Finding the right mental health approach is critical for teens in L.A. There are plenty of options out there that range from medications only to a variety of therapeutic approaches. Cognitive behavioral therapy has a sub-approach called dialectical behavior therapy (DBT). While CBT is often used to treat depression and anxiety, DBT is being used more and more, especially in teens with other mental health conditions. There are many benefits to using DBT for teens in L.A., so here’s what you need to know.
What is Dialectical Behavior Therapy (DBT)?
Dialectical behavior therapy is a modified version of cognitive behavioral therapy that was designed specifically for people with borderline personality disorders. It turns out that DBT is a very useful approach for not just people with BPDs, but also for people who are dealing with almost any mental health issue.
The focus of DBT treatment in teens in L.A. is on emotional regulation, healthy stress-coping skills, improving friendships and relationships with caregivers, and even learning to live with less fear of the future. Teens who undergo this type of treatment may also be concurrently receiving care and medication, and other forms of therapy to help them with their mental health. This holistic approach focuses on developing healthy patterns of behavior that can impact mental wellness.
What Mental Health Conditions Can DBT Help With?
OCD in Teens
Teen OCD can manifest itself in many ways. OCD teens in L.A. often find themselves checking that the door is locked when they are home alone more times than is necessary “just to be sure.” They may have a hard time feeling clean, so they take multiple baths or showers a day and change their clothes more than once a day as well.
DBT was first used on patients with personality disorders, but medical professionals started using it to approach bipolar disorders with similar success. Teens with bipolar disorders often experience extreme highs and lows with their emotions. The skills they learn through dialectical behavior therapy help them to manage their responses. As a result, they experience better mental health and better relationships.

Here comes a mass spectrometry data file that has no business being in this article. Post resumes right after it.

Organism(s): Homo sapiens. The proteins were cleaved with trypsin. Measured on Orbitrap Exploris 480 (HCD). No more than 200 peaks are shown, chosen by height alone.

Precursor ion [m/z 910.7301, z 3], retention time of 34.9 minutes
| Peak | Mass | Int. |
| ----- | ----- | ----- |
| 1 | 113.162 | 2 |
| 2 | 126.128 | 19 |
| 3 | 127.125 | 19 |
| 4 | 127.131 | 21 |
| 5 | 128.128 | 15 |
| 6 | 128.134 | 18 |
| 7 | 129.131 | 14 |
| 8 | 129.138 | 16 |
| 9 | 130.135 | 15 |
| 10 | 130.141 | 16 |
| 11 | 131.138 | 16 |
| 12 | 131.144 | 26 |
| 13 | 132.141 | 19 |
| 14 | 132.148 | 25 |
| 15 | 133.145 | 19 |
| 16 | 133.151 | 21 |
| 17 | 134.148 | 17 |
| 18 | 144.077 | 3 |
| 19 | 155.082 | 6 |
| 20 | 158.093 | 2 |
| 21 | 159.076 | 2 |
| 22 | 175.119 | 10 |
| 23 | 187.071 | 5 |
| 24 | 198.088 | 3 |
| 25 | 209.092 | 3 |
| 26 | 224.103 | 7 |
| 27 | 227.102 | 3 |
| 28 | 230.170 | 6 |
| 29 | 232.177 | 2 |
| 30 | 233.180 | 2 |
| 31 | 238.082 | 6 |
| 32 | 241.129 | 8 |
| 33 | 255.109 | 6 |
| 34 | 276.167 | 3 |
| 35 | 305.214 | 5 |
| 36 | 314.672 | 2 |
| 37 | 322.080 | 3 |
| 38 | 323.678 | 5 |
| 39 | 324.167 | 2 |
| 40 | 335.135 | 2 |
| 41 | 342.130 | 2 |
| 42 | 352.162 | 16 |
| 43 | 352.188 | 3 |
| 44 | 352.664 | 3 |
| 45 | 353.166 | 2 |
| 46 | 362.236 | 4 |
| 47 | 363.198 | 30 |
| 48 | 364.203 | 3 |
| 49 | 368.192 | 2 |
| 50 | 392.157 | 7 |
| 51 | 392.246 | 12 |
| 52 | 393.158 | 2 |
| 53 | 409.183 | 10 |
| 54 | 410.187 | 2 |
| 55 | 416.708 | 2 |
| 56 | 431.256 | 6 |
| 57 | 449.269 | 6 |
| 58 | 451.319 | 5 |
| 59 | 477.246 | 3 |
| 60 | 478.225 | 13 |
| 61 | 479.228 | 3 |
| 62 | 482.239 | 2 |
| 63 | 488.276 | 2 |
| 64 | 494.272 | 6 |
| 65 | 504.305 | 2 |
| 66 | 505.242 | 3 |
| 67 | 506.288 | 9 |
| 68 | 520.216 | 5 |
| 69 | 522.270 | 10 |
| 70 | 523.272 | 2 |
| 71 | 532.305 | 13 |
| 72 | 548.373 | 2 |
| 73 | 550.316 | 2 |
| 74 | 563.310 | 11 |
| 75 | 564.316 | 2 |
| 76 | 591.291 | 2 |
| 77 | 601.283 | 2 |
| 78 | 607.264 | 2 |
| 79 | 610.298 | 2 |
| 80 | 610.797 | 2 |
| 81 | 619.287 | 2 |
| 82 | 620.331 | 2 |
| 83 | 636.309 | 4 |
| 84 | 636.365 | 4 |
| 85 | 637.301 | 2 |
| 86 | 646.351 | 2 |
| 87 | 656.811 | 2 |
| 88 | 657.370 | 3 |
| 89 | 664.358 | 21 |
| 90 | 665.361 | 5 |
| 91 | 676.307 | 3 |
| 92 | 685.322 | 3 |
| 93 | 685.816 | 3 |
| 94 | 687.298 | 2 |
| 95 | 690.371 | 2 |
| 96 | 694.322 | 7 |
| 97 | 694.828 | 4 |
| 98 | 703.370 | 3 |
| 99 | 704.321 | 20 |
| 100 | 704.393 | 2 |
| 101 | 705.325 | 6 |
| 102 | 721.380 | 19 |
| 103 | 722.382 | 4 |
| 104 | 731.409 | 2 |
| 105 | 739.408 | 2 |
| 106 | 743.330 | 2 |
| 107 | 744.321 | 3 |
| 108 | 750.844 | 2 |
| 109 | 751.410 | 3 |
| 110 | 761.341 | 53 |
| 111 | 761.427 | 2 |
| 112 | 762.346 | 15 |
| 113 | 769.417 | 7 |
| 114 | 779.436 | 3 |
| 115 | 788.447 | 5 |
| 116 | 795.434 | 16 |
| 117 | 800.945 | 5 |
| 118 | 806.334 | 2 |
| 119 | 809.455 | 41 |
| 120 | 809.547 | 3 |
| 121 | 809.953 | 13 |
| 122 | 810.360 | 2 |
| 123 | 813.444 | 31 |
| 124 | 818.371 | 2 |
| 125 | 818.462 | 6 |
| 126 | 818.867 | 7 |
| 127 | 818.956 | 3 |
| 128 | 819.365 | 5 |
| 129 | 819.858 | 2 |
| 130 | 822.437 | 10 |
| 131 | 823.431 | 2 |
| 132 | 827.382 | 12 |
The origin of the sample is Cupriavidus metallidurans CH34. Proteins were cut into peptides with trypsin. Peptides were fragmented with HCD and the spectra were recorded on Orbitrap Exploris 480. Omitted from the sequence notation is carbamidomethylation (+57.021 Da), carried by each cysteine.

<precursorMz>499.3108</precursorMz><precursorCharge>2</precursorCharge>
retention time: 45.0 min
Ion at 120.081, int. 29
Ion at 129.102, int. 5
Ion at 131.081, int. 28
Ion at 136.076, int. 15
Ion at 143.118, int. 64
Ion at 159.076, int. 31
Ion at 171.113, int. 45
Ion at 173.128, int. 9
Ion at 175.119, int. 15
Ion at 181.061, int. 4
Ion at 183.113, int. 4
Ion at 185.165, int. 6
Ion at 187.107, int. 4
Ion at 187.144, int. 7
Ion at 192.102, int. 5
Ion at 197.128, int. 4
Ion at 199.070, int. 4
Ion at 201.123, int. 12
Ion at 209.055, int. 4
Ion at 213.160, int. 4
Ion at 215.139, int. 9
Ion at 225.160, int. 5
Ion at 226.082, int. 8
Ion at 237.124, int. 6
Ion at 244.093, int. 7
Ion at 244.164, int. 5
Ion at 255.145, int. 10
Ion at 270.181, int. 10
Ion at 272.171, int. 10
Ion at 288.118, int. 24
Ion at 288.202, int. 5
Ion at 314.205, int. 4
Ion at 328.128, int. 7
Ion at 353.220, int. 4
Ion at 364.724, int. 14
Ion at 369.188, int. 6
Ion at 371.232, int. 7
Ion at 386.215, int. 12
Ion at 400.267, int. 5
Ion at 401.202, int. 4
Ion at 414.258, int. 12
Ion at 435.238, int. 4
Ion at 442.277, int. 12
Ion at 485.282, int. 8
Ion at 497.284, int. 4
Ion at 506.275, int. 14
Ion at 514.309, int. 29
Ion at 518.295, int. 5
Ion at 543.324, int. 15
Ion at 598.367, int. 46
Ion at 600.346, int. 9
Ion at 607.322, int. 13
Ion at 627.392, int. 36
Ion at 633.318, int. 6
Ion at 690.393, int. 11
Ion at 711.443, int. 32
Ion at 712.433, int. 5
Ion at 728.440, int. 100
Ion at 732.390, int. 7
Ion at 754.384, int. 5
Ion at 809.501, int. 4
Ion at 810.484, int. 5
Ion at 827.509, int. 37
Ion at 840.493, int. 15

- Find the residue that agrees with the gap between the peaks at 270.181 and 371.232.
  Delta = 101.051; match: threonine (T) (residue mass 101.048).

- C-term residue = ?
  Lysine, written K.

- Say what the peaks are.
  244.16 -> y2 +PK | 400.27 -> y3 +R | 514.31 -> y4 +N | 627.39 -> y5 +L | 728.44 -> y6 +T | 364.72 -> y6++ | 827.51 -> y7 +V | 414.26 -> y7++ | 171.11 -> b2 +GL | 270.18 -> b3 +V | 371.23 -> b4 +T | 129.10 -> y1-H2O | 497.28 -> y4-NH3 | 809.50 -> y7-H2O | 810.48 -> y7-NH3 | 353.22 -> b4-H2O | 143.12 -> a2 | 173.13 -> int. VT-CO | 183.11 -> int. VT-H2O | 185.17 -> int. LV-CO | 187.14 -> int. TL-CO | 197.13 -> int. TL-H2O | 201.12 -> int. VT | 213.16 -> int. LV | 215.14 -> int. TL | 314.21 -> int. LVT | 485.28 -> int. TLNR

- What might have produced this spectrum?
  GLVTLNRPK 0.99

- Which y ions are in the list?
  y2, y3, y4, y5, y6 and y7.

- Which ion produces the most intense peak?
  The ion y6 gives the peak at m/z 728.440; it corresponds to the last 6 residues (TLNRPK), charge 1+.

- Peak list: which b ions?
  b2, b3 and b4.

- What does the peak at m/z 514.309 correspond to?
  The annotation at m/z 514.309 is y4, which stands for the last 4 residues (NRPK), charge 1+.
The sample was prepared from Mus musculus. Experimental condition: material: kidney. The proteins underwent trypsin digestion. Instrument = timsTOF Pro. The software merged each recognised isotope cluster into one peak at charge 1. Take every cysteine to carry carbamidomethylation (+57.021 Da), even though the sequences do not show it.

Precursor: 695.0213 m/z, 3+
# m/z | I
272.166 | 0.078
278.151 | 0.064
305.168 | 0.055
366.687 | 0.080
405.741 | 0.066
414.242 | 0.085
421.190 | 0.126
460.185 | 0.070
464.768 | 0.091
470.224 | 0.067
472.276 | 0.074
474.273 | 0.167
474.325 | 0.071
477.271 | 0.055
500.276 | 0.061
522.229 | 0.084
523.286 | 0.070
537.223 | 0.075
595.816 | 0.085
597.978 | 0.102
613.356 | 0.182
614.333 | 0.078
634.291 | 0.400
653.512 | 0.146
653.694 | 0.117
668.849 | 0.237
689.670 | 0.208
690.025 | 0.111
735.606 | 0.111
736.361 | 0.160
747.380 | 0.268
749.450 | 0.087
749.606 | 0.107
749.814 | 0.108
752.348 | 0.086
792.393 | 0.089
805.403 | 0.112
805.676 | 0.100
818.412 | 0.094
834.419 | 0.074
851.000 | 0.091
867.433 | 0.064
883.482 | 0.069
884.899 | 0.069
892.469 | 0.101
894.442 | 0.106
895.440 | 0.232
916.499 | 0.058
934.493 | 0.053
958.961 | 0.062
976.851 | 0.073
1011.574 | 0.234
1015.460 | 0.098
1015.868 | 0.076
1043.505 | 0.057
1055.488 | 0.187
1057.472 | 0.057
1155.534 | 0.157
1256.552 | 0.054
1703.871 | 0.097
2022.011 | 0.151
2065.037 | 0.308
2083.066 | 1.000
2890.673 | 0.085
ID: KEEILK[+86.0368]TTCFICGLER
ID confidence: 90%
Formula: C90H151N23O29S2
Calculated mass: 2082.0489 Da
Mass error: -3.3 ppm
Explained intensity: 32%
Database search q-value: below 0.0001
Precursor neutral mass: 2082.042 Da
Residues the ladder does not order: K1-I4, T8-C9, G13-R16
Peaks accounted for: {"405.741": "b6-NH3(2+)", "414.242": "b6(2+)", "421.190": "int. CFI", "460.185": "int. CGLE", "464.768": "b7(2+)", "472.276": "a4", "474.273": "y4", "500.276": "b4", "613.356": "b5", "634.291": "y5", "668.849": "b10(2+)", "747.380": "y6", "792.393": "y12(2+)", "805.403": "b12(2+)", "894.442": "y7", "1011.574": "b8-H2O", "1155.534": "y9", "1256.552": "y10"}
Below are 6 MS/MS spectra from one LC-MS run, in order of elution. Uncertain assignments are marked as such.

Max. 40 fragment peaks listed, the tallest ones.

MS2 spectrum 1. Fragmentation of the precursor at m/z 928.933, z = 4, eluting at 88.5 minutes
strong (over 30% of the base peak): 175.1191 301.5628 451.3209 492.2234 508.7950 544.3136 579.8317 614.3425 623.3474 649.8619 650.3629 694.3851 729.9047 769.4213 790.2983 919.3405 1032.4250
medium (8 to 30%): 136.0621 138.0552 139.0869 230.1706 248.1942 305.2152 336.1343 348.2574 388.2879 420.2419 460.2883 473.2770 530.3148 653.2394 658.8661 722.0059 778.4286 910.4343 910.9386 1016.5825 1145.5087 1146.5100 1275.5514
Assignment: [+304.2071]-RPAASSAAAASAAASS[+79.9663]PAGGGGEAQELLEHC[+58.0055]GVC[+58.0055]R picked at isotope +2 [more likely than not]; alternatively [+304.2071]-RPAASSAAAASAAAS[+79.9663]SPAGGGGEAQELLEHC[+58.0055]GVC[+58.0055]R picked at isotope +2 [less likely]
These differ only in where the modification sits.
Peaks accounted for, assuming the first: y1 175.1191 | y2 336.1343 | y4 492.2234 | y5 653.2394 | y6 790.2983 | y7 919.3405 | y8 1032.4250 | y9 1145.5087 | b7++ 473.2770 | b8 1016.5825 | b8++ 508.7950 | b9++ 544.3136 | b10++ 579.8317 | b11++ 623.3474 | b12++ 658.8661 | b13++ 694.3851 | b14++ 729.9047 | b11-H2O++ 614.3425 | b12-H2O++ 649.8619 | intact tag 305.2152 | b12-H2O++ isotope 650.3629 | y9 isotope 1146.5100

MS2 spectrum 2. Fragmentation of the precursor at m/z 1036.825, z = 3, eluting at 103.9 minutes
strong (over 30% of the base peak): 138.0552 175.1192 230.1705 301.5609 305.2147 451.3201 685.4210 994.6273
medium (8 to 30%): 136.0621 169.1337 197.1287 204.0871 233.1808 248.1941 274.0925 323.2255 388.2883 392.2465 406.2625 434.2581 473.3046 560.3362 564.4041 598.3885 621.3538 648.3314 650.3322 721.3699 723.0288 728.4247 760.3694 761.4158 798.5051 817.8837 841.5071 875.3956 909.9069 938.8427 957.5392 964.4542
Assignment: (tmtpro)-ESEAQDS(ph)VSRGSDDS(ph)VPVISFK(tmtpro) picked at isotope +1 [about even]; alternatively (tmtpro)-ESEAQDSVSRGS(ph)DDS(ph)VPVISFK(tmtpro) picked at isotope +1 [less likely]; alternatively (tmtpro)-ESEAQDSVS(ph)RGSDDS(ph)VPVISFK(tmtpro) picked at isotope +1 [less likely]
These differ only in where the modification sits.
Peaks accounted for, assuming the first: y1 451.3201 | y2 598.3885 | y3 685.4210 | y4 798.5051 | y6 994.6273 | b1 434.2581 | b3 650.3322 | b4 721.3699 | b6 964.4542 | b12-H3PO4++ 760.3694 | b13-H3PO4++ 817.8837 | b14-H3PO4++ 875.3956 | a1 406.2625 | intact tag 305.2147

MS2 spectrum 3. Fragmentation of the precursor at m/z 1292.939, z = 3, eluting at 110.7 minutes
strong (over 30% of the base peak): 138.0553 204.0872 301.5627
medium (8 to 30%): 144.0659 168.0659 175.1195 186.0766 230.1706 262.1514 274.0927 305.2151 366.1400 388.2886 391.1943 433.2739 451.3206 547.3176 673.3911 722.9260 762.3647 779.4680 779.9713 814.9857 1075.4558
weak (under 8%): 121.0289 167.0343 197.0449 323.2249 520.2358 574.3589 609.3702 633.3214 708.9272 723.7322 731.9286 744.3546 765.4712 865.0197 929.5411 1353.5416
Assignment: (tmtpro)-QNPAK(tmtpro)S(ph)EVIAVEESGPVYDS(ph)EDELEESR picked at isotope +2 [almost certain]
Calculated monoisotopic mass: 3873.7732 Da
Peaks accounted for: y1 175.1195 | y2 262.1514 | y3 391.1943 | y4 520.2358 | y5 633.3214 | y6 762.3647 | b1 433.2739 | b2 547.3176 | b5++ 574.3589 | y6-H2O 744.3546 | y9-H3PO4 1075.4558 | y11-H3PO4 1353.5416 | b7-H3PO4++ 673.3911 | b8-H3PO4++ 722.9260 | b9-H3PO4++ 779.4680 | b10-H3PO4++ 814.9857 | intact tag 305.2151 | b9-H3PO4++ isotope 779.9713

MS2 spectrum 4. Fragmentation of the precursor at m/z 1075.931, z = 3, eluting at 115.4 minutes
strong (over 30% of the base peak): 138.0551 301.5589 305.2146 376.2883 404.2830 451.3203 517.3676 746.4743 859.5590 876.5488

Anxiety and Depression
While cognitive behavioral therapy for teens is already showing promising results, DBT can also be used to help teens in L.A. with anxiety and depression. It can help teens accept what is true about their life right now and be able to make healthy changes.
Many eating disorders in teens are linked to other mental health issues. Some teens may also experience depression, anxiety, and even OCD along with their eating disorder. Using DBT to approach each issue can help teens develop a healthier sense of self-worth along with normalized eating habits. DBT helps teens with eating disorders overcome fears, gain self-acceptance, and more.
What are the Benefits of DBT in Teens?
One of the best things that DBT does for teens in L.A. is that it teaches them not to worry about the future. Too many youths are riddled with fears and anxieties about things that aren’t even in the here and now. But by teaching them to focus more on things happening at the moment, these teens can learn healthy coping skills and develop strategies to overcome each obstacle as they come. They don’t need to think about something five years down the road that may or may not even happen.
Another way that DBT benefits teens in L.A. are that they learn stress management techniques they can use now and later in life. There are many adults who never learned how to manage stress appropriately. This means they often become burned out and overwhelmed by things happening in their lives and at work. Learning DBT as a teen means that these young people now have the tools they need to manage even bigger stressors later as they mature.
Teens who go through DBT may start to experience healthier relationships. Some teens with mental health struggles are known to choose friends and romantic relationships that are not beneficial to them. Teens are more at risk of getting into abusive relationships as well if they are struggling with their mental health. By going through dialectical behavior therapy, these teens are more likely to improve their relationships with their families and to make better friendship choices.